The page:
Roy Darvik from Oslo, Norway bought his first Leica when he enrolled at film school in the U.S. It was a Leica M4-P but he soon traded it for a Leica M4. He also photographed with a Kodak Medalist (6 x 9 cm format) and a two-eyed Rolleiflex. Besides working on film and TV production, which has since become his day job, he spent all his time studying photography. His teacher, Pok Chi Lau from Hong Kong, encouraged him to take pictures that matter to him. Roy Darvik is forever grateful that he had the opportunity to study with Pok Chi Lau. The Vigeland Park in Oslo is the world’s largest sculpture park created by a single artist. It is Gustav Vigeland’s lifework with more than 200 sculptures in granite and bronze. The Vigeland Park was mainly constructed between 1939 and 1949. Roy Darvik photographs the various sculptures at dusk and during the night, utilizing an innovative form of pin-pointed flash and moving his camera to bring these fossilized stone figures to life.
Like some sort of man-made Pompeii, the sculptures rise in front of you, forever frozen in a single moment of time. I love the challenge of trying to make the sculptures come to life. The Vigeland Park changes drastically from season to season and the ever-changing light brings out new and exciting details in the sculptures.
My favorite time of year to photograph the sculptures is actually late autumn despite the cold temperatures. The frost brings out interesting details in the sculptures and gives them an extra dimension. The evenings are also longer and darker. That gives me an opportunity to play with shadow and light in new ways. I’ve actually built my own black wrap, which I have placed on a Gobo lens. I always mount the flash on a tripod. This gives me the freedom to work on slight camera movements during long exposures. The outcome is eery and really makes the sculptures come to life.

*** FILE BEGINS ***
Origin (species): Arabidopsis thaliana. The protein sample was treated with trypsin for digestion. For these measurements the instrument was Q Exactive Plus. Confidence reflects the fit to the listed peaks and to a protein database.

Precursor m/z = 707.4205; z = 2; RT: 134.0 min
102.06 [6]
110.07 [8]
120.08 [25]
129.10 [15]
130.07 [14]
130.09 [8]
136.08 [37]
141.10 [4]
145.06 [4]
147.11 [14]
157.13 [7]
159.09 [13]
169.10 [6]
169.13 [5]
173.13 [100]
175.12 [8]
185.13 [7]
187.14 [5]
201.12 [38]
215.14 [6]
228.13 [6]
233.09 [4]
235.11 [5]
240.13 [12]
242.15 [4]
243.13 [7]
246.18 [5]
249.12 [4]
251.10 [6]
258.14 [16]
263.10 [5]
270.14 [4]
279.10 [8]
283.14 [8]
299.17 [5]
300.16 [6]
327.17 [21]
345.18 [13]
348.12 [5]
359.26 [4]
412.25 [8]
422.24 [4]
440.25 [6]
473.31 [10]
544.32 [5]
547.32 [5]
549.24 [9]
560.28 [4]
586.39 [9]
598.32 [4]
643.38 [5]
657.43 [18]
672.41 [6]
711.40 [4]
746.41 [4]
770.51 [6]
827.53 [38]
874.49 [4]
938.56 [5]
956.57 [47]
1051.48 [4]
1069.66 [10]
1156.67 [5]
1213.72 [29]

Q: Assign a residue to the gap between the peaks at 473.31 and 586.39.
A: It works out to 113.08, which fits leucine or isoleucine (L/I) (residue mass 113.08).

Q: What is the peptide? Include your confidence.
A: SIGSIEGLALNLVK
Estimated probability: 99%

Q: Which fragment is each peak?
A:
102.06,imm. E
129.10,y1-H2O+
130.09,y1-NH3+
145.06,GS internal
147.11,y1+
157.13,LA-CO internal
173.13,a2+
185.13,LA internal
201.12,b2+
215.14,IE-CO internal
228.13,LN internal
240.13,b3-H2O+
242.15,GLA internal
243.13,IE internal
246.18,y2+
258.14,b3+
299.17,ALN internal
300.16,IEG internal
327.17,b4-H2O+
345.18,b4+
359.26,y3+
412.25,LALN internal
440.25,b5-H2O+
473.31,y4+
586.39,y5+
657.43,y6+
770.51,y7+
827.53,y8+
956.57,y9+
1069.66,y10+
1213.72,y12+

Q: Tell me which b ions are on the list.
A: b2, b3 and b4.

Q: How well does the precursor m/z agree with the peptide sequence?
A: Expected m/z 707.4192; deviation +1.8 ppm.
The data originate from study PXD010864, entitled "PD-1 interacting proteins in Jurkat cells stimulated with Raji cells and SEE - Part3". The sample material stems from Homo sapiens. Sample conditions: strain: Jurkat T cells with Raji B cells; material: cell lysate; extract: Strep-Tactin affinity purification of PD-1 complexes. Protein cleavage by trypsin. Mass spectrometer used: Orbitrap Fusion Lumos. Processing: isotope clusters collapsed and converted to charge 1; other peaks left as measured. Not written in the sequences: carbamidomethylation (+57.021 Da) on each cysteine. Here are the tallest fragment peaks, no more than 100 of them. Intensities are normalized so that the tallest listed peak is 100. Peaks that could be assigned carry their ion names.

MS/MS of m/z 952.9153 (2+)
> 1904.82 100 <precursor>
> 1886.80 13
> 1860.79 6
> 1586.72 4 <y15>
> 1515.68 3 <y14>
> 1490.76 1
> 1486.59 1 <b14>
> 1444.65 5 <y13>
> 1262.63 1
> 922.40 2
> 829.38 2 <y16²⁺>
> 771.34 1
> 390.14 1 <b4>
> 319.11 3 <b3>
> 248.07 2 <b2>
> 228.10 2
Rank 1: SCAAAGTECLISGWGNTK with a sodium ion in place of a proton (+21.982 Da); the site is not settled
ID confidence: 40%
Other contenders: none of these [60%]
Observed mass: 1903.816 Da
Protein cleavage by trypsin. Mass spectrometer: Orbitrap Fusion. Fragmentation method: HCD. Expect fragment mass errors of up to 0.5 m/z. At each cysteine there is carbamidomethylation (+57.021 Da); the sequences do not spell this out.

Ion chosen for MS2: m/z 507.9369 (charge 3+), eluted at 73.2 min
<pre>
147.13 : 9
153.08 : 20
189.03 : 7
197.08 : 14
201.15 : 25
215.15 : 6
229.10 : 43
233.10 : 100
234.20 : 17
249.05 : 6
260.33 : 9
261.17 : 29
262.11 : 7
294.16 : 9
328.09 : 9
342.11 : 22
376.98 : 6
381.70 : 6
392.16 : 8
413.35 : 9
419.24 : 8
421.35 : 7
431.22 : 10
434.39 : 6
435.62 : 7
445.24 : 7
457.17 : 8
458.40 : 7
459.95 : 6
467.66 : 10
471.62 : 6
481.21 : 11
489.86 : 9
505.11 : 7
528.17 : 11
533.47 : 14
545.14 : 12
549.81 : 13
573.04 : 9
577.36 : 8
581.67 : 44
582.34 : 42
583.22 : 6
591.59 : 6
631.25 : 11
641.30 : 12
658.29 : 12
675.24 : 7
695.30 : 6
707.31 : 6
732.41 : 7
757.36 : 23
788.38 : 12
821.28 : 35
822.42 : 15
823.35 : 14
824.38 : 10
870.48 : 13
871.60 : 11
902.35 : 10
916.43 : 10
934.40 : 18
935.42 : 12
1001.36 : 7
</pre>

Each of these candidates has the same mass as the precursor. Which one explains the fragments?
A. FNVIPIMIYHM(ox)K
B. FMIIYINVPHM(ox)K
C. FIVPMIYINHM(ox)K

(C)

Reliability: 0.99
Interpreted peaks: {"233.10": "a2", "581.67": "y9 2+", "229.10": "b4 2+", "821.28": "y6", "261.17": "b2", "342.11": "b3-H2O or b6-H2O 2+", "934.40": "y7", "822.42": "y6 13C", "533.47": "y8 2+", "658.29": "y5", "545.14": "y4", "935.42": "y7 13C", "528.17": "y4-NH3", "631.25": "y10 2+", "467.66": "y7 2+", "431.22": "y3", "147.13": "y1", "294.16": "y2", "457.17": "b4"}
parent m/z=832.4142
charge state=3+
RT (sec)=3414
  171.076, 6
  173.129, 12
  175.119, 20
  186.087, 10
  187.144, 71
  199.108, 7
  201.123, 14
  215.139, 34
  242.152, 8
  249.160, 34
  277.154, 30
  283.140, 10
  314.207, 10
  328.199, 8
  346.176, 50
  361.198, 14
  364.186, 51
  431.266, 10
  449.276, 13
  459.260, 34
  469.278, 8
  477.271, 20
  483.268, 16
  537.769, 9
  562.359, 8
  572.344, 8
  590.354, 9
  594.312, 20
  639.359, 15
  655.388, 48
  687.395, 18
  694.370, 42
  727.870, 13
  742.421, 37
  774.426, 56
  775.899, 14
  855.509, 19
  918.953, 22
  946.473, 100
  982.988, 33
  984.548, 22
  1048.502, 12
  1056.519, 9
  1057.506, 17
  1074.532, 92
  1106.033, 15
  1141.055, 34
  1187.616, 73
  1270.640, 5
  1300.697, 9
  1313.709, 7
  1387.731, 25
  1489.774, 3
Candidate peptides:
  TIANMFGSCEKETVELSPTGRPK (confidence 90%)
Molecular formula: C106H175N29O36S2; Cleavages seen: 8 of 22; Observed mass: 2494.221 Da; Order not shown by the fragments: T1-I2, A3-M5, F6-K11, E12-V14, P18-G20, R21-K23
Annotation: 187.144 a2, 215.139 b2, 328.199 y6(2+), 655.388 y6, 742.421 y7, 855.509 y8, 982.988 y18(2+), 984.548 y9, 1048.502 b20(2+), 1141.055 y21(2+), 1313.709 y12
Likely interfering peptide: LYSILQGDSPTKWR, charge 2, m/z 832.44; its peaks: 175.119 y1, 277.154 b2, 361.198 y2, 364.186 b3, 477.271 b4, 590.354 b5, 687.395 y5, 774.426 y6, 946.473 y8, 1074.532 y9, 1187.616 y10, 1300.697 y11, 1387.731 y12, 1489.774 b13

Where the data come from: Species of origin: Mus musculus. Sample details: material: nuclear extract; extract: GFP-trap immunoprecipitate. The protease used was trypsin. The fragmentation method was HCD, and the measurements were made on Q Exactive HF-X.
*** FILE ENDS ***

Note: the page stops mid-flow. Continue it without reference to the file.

It’s not an easy task to control all the factors involved even though I carefully plan ahead what I want to achieve. The pictures can be very different from exposure to exposure and sometimes I end up with a couple of hundred exposures of the same motif and every single one of them is unique. It’s an exciting way of photographing the sculptures.
I use a Summilux-M 50mm on my Leica M-P Typ 240. In order to get an even more limited depth of field I photograph close to the minimum focusing distance. I normally use Live View when photographing. Live View might seem like something of an anachronism on a camera modeled on a mid-20th century rangefinder, but it’s very useful for candid shooting and waist-level compositions, as well as anything requiring critical framing.
My Vigeland Park project has been stretching over several years and I’m not finished with the park yet. Maybe I will make a book one day.
– Roy Darvik